Ptolemy, or Claudius Ptolemaeus, (90?–168? A.D.), a Greek astronomer and geographer. Ptolemy was born at a Greek settlement in Egypt and became a scholar at Alexandria. He is primarily known for the Almagest, which is on astronomy, and the Geography. Both compilations were the most widely accepted sources of information on those subjects throughout the Middle Ages.
Ptolemy's system of astronomy—called the Ptolemaic system even though much of it was not original with him—was based on the belief held by most Greek thinkers that the universe is circular with the earth at its center. The sun, planets, and stars, they believed, revolve around the earth in circular orbits. To explain their apparent irregular motions, Ptolemy expanded on a system developed by the astronomer Hipparchus (second century B.C.); according to this system, small orbits called epicycles account for these irregularities. The system was proved to be incorrect by Copernicus in the 16th century.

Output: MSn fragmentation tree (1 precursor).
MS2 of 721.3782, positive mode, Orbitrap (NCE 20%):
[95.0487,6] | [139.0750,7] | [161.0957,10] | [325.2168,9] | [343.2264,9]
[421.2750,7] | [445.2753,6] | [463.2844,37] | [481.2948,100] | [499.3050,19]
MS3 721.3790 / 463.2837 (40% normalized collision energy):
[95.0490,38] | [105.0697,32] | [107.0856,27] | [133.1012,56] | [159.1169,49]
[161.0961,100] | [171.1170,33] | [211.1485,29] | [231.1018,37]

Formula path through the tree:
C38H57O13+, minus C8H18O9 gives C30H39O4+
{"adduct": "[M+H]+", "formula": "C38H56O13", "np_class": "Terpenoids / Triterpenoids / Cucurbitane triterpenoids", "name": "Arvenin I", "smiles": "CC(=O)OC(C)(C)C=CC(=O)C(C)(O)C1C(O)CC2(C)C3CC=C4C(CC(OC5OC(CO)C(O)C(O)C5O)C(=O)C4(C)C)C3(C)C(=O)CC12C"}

The Geography, based mainly on the works of earlier writers, contained many errors and led to the acceptance of a number of false ideas about the earth.